Thank you for the write up, it was a really interesting read, and the tips were really helpful to prep me for my first macaron making adventure. I’m really nervous about that!

  3. Your pictures are so fantastic! Glad we got similar notes from the day. Don’t beat yourself up over the sugar syrup, now we all know how to make it.
    My macaron haul lasted until 7pm. Wait for 24 hours, pfft 🙂

  4. Lynne says:

    Wow! That sounds like an amazing class!! I tried making macarons, but they were such a failure I’m scared to try again! These pictures look so yummy I feel I really must try again!!! Thanks for posting this!!

  5. Brilynn says:

    Macarons are pretty much my culinary nemesis. I’ve failed SO many times at making them! Despite that, every now and then I get the urge to try again just to check and see if I’ll do better this time around…

  6. Hannah says:

    LOVE the little birds! Utterly, utterly gorgeous. So, is your blog title going to change to “… macarons please us”? 😛

    • Emily says:

      Claire and Hannah: yes I loved the little birds too – such perfect beaks! Really gorgeous.

      Brilynn and Lynne: have a go again! I have had many macaron failures but am going to try again. I think it is so easy to make a little mistake and for things to go bad, but it will be such a triumph to make some good macarons! I think my plan will be to make a very small batch so if it is ruined, I won’t have too much to throw out! Let me know how you go!

      Celeste: Have a go when you don’t have any pressure (ie. don’t offer to bring them to a party). I think the best tip I got from the course is to add colouring in to the sugar syrup. I was adding it at the end and it is amazing how a couple of drops of colouring can seriously alter the consistency of the mixture. The other great source for macaron tips is Duncan – http://www.syrupandtang.com/macarons/

      Emma: Yep the sugar syrup thing is pretty funny, I really think it looks like the whisk of the KitchenAid has wings! And no… I don’t have any macarons left either!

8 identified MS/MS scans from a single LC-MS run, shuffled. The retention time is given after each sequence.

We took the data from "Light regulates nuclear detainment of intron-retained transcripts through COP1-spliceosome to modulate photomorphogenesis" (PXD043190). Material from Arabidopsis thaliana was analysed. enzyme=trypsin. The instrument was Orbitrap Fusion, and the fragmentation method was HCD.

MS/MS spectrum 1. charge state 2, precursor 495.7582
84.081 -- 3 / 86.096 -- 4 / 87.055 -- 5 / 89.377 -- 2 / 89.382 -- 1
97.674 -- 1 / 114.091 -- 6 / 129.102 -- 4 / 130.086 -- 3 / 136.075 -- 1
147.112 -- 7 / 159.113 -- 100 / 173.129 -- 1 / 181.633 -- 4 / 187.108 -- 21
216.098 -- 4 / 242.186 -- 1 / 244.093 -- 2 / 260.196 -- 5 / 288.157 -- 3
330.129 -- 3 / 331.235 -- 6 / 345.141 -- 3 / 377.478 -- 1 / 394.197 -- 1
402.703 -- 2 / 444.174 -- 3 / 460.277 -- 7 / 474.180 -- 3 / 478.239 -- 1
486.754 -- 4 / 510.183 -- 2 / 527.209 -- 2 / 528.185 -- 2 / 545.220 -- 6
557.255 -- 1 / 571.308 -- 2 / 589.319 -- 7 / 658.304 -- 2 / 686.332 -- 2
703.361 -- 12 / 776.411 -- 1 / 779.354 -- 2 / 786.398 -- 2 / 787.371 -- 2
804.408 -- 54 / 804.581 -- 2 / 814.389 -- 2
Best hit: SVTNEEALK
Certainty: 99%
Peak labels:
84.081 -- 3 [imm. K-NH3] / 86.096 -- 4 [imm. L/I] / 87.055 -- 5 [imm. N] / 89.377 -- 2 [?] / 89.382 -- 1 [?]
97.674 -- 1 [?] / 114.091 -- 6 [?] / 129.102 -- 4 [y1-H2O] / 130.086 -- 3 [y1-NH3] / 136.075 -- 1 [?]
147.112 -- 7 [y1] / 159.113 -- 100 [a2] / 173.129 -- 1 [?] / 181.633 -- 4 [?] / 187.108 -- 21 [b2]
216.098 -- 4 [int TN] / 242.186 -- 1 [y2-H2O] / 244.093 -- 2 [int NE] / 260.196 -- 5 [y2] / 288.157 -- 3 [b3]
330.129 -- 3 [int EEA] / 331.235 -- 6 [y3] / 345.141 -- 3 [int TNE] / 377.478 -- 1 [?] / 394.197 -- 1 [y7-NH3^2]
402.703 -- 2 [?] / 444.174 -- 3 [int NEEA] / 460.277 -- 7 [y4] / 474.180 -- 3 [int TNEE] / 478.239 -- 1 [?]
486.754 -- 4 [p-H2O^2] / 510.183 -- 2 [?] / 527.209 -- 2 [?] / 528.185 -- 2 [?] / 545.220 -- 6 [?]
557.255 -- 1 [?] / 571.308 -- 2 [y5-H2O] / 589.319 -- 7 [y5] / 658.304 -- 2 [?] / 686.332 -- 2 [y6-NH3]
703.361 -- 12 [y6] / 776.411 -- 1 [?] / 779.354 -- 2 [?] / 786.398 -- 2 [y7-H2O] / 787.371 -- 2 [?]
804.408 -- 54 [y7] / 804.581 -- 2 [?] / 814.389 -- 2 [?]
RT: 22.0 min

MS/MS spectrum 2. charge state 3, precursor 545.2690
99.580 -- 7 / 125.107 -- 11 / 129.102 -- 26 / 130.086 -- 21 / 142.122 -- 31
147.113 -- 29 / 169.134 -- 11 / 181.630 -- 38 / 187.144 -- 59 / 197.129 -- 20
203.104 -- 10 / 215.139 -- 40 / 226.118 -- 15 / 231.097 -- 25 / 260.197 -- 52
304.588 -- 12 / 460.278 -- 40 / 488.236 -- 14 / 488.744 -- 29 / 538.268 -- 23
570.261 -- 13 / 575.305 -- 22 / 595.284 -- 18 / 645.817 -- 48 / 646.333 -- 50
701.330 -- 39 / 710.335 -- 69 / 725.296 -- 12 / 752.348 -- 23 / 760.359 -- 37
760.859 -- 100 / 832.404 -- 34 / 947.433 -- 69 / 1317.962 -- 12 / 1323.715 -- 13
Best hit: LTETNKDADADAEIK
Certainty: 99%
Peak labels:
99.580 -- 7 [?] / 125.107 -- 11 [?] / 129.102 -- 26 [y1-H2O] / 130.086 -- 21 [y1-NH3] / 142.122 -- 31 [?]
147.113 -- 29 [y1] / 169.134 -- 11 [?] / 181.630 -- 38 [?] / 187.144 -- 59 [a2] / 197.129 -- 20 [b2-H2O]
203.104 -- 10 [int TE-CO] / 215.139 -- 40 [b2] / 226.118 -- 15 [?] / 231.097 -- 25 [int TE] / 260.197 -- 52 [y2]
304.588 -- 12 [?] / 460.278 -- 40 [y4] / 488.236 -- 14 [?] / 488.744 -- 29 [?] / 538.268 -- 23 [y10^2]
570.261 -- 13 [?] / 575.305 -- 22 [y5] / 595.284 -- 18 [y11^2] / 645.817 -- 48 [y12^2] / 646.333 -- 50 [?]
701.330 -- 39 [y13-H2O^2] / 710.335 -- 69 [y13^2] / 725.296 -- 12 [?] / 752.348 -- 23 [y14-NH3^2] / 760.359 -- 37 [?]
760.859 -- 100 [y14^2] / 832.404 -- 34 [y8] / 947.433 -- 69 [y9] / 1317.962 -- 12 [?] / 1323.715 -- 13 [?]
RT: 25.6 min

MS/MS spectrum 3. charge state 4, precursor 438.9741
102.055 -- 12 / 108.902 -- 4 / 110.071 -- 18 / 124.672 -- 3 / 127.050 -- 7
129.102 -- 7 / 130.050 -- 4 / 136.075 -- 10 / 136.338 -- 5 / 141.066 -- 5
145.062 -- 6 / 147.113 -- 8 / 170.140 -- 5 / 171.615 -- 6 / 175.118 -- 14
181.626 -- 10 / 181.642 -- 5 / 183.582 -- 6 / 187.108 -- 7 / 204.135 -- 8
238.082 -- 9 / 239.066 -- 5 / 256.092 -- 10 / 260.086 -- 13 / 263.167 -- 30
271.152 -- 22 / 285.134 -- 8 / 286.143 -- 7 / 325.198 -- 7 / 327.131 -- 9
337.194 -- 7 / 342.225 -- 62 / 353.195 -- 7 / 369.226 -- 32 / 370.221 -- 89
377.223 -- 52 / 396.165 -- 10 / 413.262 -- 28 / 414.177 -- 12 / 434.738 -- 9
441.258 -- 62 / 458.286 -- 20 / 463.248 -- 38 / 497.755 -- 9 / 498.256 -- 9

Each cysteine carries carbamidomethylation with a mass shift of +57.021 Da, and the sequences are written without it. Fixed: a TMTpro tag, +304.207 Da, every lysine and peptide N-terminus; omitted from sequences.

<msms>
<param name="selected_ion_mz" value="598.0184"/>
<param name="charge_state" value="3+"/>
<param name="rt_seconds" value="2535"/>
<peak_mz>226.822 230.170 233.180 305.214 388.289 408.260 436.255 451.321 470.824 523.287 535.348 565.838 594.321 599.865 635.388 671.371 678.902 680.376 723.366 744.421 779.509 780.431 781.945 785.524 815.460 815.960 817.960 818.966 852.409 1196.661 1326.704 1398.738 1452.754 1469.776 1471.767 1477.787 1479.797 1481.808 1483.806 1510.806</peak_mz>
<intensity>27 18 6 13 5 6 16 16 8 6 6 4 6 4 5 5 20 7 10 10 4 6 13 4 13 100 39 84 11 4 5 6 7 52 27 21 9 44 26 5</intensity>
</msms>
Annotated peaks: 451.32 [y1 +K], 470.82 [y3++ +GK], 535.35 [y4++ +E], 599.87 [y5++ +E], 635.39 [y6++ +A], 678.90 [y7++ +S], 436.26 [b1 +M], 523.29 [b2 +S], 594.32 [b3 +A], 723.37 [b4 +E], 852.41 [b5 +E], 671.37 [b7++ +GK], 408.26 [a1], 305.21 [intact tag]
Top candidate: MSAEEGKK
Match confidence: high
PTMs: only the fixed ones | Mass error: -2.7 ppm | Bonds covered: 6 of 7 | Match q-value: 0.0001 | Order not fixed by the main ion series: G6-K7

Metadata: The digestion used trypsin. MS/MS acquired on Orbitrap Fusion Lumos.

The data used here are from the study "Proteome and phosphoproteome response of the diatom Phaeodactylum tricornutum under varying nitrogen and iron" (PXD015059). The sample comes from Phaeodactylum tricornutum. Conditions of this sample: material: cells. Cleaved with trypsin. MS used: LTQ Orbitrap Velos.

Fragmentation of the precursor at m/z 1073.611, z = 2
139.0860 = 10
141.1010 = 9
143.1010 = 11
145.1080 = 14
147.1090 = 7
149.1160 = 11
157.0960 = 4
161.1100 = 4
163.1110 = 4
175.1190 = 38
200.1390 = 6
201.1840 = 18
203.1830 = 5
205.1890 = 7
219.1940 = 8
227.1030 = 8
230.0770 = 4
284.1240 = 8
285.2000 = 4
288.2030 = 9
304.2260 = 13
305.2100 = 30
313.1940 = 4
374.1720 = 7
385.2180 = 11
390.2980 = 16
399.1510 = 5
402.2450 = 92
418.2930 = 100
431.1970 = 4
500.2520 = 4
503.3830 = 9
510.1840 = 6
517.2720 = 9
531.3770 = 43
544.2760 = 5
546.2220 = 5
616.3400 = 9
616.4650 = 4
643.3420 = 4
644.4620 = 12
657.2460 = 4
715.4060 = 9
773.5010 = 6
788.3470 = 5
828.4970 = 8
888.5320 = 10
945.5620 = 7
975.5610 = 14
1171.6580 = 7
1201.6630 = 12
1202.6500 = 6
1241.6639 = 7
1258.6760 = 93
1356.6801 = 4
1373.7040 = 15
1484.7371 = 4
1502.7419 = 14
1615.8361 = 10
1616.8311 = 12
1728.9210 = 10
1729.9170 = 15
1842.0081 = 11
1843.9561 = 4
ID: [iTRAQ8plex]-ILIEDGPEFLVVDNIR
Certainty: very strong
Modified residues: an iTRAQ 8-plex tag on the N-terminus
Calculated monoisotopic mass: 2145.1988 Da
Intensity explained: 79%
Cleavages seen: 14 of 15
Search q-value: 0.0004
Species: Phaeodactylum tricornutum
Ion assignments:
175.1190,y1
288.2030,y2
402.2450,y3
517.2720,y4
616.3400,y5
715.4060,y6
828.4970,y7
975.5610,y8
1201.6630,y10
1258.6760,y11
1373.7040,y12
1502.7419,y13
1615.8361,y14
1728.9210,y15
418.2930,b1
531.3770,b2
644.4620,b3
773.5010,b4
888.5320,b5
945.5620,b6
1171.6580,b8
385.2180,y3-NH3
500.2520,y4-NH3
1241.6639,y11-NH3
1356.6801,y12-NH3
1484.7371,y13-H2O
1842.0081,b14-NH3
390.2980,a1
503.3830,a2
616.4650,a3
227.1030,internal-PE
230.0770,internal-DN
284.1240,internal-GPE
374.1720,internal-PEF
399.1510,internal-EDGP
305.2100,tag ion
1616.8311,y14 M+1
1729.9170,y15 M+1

7. OohLookBel says:

    Loved this post! It must have been so awesome and fun for you. I did a class with Adriano a few years ago where he showed how to make some tarts and cakes. Can’t wait to do more when his classes start at Rozelle.

  8. Oooh lucky you! And thanks for posting up the macaron tips too – I couldn’t afford the ticket price so it’s nice to get a secondhand account. Lovely pics too 🙂

    Jetsetting Joyce

  9. Cindy says:

    Lucky you! It must have been terrific. Based on his Masterchef appearances, Adriano seems as sweet as his desserts. 🙂

  10. Agnes says:

    Squee! What a cool class – great write up too. Looks like it was heaps of fun as well as a good learning experience.

  11. Thanh says:

    Lots of delicious looking macarons. Which one was your favourite?

  12. Pina says:

    Excellent post and pictures!

  13. Emily says:

    Oohlookbel: a tarts and cake class with Adriano would be incredible – and undoubtedly very complex, given his penchant for highly involved cakes and sweets. I am hoping that Adriano may take some more classes in Melbourne if this mooted macaron shop comes about!

    Joyce: yes the price was quite steep, but I was lucky to have a voucher to spend. It was a great class and I’m so pumped to try making some macarons..

    Cindy: yes Adriano was quite a character! I admit a teensy little crush.. and I wasn’t the only one in class who thought that!

    Agnes: great learning experience, now I just need to back it up with some macaron success myself. I’m still a little intimidated but hopeful my next batch will be a vast improvement on their sad, footless predecessors!

    Thanh: favourite macaron was the chestnut buttercream with passionfruit, though I loved the salted caramel too. I found the foie gras a little intense!

    Pina: thanks for stopping by!